Seven years ago, I was suffering a bout of reverse culture shock after returning from a three-month sojourn in rural India back to a work and university routine in Melbourne. At the same time, on the other side of the world, an uprising was brewing as pro-democracy protests in southern Syria turned violent following the arrest and torture of a group of teenagers who painted revolutionary slogans on a school wall.
Fast forward two years to February 2013. I landed in Amman, Jordan for a six-month deployment with UNHCR, the UN Refugee Agency. As my new boss concisely explained, the Syrian refugee crisis was deteriorating. Five neighbouring countries – Jordan, Lebanon, Turkey, Iraq, and Egypt – were all affected. There were already a million Syrian refugees in the region and thousands more were arriving each day. UNHCR had just launched an appeal for US$1 billion on behalf of 55 organisations to help these new refugees.
Za’atari was the first refugee camp I ever visited. I stood on the top of a hill in the middle of the desert, turning on the spot to take in the 360 degree view of organised chaos around me. A mini civilisation in the middle of the desert.
I didn’t know what to expect, but I was not expecting this. Za’atari had its own character, spirited and brash, like so many of the refugees who were forced to make a new life within its parameters. During the day it was hot, dry and buzzing with people and activity. It smelt of roast chicken, zaatar, shisha. There were bakeries, barbers, tailors and rows and rows of shops where you could buy clothes, kitchenware, mobile phones, wedding dresses. It was all so normal. Until you started speaking with its inhabitants.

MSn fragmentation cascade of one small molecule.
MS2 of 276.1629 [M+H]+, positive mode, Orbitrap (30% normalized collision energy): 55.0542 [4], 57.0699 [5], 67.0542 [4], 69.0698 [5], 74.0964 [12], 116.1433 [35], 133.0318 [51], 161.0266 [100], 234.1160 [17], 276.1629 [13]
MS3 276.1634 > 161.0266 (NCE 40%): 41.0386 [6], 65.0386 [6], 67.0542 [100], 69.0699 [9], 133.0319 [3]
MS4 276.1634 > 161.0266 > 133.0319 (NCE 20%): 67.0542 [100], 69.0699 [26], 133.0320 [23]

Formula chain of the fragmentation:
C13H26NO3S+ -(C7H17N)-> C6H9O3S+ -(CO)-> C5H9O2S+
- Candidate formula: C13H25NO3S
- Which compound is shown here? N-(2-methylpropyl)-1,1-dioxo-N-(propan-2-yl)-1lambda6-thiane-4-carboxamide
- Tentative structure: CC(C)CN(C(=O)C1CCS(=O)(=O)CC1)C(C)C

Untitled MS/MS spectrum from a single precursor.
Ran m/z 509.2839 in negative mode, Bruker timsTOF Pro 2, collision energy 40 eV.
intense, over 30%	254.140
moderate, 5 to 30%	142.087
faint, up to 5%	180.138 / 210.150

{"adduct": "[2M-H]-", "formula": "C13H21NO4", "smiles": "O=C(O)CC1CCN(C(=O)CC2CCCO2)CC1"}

“My hometown is completely gone.”
“There was shelling every day – we were forced to leave.”
“My children saw bodies on the street.”
“We have nothing now.”
Their stories shared many similarities. Most of the refugees living in Za’atari were from the Syrian town of Dara’a, where the revolution began. People didn’t come here by choice. They were desperate for safety from the conflict that is ravaging their country, and looking for any semblance of normality, however harsh. They wanted to go back home and resume the life they had. Except it would never quite be the same. Everyone had lost something: property, possessions, family members, limbs, sleep, sight, innocence.
But they also had to move on. Children went to school in the camp and learned the Jordanian curriculum, entrepreneurs set up businesses, some were able to find work in the camp, and others got married and spent their honeymoons in Za’atari.
Yes, they are refugees, but this label does not define them. They are teachers, doctors, electricians, farmers, mothers, brothers, grandfathers, widows, young and old. They listened to Taylor Swift, played football and followed fashion trends.
Everyone you meet in Australia at the beach, the park, or the local supermarket could have a doppelganger in Za’atari.